How happy are the new–born race

Full Text

How happy are the new–born race,
Partakers of adopting grace!
How pure the bliss they share!
Hid from the world and all its eyes,
Within their heart the blessing lies,
And conscience feels it there.

The moment we believe, 'tis ours;
And if we love with all our powers
The God from whom it came;
And if we serve with hearts sincere,
'Tis still discernible and clear,
An undisputed claim.

But, ah! if foul and wilful sin
Stain and dishonour us within,
Farewell the joy we knew;
Again the slaves of nature's sway,
In labyrinths of our own we stray,
Without a guide or clue.

The chaste and pure, who fear to grieve
The gracious Spirit they receive,
His work distinctly trace;
And, strong in undissembling love,
Boldly assert and clearly prove
Their hearts his dwelling–place.

Oh, messenger of dear delight,
Whose voice dispels the deepest night,
Sweet peace–proclaiming Dove!
With thee at hand, to soothe our pains,
No wish unsatisfied remains,
No task but that of love.

'Tis love unites what sin divides;
The centre, where all bliss resides;
To which the soul once brought,
Reclining on the first great cause,
From his abounding sweetness draws
Peace passing human thought.

Sorrow forgoes its nature there,
And life assumes a tranquil air,
Divested of its woes;
There sovereign goodness soothes the breast,
Till then incapable of rest,
In sacred sure repose.

Translations from the French of Madame de la Mothe Guion

Translator: William Cowper

Cowper, William, the poet. The leading events in the life of Cowper are: born in his father's rectory, Berkhampstead, Nov. 26, 1731; educated at Westminster; called to the Bar, 1754; madness, 1763; residence at Huntingdon, 1765; removal to Olney, 1768; to Weston, 1786; to East Dereham, 1795; death there, April 25,1800. The simple life of Cowper, marked chiefly by its innocent recreations and tender friendships, was in reality a tragedy. His mother, whom he commemorated in the exquisite "Lines on her picture," a vivid delineation of his childhood, written in his 60th year, died when he was six years old. At his first school he was profoundly wretched, but happier at Westminster; excelling at cricket and football, and numbering Warren Hastin… Go to person page >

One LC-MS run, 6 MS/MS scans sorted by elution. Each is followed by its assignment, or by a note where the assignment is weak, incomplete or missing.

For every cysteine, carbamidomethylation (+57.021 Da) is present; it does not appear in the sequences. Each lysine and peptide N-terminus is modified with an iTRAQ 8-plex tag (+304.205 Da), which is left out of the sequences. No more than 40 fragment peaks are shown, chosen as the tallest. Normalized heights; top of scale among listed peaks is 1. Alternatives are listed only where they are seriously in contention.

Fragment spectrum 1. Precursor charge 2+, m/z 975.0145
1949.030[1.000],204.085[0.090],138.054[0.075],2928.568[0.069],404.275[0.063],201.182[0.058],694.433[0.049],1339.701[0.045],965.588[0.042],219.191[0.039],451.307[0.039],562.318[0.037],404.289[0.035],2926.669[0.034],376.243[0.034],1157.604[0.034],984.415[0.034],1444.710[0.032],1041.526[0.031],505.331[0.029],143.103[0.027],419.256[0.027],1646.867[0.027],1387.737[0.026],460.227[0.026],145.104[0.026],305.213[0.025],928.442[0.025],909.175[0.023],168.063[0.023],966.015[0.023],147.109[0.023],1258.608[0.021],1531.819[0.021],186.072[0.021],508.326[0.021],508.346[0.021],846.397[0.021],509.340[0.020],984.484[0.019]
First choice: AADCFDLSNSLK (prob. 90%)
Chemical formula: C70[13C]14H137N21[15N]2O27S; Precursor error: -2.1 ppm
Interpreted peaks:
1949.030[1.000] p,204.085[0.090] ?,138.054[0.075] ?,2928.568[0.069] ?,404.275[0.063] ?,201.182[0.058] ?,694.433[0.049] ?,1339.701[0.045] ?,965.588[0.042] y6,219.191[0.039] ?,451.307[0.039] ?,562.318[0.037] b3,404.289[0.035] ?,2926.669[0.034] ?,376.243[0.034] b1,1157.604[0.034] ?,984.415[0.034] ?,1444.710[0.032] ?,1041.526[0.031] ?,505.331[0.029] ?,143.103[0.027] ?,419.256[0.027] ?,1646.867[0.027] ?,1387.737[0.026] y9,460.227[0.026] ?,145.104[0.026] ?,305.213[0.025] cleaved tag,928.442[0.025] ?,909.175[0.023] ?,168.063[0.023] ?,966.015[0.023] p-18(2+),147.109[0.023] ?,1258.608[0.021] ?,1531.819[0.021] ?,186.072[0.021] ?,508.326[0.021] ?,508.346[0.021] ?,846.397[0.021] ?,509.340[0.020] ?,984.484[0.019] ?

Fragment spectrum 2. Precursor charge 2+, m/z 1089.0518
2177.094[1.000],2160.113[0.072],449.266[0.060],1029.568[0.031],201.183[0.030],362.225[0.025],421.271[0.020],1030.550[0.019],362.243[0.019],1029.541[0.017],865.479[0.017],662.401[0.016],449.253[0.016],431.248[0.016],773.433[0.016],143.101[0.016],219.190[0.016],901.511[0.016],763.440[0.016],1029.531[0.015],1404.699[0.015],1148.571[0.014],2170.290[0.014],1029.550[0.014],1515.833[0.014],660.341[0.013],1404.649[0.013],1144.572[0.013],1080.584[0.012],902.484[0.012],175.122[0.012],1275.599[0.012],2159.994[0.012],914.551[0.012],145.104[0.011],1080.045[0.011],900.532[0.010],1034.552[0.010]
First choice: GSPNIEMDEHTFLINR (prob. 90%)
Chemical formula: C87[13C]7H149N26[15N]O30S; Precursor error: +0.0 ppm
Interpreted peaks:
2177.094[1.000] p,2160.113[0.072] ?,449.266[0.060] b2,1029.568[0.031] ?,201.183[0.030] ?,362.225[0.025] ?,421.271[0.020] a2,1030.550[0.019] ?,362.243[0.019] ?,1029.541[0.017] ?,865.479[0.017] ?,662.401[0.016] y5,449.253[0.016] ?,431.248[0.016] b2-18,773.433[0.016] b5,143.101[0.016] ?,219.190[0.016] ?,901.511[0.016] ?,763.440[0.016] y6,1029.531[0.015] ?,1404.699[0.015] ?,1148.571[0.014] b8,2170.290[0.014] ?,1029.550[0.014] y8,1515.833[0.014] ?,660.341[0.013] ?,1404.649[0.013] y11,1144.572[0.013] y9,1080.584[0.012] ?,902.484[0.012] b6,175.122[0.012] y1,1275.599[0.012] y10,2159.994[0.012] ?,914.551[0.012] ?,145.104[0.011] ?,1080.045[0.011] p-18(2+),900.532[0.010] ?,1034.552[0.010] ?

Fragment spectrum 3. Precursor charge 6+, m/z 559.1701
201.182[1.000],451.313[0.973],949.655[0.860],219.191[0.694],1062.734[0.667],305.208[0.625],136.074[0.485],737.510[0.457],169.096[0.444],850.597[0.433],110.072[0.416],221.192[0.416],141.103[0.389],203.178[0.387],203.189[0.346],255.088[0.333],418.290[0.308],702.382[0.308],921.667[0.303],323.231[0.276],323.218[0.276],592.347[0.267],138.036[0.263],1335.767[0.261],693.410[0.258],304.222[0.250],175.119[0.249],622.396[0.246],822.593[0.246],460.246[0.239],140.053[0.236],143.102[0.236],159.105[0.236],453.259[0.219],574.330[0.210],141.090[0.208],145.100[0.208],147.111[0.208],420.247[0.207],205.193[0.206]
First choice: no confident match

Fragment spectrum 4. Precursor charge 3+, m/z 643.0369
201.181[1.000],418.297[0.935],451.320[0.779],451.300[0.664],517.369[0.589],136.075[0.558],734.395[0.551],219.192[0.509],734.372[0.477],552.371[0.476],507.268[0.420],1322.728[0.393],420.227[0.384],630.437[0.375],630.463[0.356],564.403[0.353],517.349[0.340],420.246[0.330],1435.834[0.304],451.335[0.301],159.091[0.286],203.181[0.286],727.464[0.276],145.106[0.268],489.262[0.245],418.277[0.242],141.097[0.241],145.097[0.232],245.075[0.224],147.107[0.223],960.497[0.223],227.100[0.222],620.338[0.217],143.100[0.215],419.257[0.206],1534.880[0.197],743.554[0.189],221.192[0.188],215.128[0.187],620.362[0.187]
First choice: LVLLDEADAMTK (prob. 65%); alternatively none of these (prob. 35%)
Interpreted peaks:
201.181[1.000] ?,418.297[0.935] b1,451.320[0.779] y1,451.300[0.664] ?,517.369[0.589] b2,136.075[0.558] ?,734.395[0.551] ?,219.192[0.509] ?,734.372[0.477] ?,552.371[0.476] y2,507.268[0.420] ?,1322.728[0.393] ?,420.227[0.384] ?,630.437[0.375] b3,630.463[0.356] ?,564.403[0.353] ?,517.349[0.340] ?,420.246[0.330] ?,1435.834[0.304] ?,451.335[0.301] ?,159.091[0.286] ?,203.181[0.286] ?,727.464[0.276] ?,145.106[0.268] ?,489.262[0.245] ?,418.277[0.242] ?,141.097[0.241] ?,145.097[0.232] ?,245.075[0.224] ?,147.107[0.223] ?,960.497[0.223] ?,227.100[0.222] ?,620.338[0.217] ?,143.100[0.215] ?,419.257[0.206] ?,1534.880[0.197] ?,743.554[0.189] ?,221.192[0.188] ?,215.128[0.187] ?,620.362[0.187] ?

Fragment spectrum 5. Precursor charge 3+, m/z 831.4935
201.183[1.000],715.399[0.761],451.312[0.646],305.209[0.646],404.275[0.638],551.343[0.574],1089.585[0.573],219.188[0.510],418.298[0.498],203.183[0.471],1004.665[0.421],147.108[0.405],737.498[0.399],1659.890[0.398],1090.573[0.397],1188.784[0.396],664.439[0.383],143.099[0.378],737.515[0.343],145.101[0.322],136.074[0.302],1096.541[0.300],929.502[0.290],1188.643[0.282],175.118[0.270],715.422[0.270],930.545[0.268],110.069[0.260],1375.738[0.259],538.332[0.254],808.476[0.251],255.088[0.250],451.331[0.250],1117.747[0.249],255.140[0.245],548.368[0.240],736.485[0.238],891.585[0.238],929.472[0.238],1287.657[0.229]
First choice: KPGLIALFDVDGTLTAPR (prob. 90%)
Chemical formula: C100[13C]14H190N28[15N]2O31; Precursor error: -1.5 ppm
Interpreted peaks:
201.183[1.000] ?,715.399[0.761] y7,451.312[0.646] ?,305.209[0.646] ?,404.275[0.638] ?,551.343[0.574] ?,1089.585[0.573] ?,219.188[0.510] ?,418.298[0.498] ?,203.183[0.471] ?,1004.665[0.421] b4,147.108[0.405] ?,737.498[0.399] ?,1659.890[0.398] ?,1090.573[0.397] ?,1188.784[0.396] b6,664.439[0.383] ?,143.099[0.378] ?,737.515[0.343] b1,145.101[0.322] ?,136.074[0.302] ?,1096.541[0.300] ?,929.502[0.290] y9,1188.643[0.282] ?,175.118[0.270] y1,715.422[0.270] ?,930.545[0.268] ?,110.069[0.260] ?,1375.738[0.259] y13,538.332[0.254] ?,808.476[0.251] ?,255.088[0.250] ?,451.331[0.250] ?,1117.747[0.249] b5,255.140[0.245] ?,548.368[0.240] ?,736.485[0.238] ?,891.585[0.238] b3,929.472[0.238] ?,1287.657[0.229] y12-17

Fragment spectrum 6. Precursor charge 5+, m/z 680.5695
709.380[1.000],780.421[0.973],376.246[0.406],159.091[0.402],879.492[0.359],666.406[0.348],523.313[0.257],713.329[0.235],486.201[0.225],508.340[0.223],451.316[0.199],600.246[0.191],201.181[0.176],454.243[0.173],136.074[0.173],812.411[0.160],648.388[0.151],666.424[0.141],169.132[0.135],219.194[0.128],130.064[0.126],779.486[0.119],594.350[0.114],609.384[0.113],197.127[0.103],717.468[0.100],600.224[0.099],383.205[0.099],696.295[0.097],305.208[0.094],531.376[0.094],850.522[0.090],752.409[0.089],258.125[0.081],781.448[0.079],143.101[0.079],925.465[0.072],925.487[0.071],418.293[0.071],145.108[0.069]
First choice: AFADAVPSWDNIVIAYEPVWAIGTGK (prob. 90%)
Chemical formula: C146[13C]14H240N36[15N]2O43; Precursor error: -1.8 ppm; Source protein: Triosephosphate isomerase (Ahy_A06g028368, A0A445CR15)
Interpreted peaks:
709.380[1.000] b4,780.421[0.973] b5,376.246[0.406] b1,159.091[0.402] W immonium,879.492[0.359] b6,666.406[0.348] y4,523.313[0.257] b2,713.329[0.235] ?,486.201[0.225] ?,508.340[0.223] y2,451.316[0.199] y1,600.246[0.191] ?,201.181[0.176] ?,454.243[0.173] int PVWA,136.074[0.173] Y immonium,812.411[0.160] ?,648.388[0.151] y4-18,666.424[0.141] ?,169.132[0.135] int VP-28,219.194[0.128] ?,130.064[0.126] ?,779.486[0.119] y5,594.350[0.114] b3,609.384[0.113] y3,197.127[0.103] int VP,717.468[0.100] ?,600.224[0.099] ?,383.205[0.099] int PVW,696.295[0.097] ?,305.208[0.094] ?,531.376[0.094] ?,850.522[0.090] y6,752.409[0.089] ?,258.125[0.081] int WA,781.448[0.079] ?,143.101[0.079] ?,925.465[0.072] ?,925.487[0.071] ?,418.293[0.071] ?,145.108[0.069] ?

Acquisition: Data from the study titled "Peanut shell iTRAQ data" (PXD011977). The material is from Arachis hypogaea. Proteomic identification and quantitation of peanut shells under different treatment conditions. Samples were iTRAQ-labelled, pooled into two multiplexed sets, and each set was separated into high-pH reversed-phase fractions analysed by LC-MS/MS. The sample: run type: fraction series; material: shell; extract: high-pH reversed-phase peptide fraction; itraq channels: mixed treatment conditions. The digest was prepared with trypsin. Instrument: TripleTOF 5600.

Author: Jeanne Marie Bouvier de La Motte Guyon

Guyon, Madame. (1648-1717.) Jeanne Marie Bouyieres de la Mothe was the leader of the Quietist movement in France. The foundation of her Quietism was laid in her study of St. Francis de Sales, Madame de Chantal, and Thomas รค Kempis, in the conventual establishments of her native place, Montargis (Dep. Loiret), where she was educated as a child. There also she first learned the sentiment of espousal with Christ, to which later years gave a very marked development. She was married at sixteen to M. Guyon, a wealthy man of weak health, twenty-two years her senior, and her life, until his death, in 1676, was, partly from disparity of years, partly from the tyranny of her mother-in-law, partly from her own quick temper, an unhappy one. Her public… Go to person page >

Text Information

First Line: How happy are the new born race
Title: How happy are the new–born race
Translator: William Cowper
Author: Jeanne Marie Bouvier de La Motte Guyon
Language: English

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Instances

Instances (1 - 22 of 22)Text InfoTune InfoTextScoreFlexScoreAudioPage Scan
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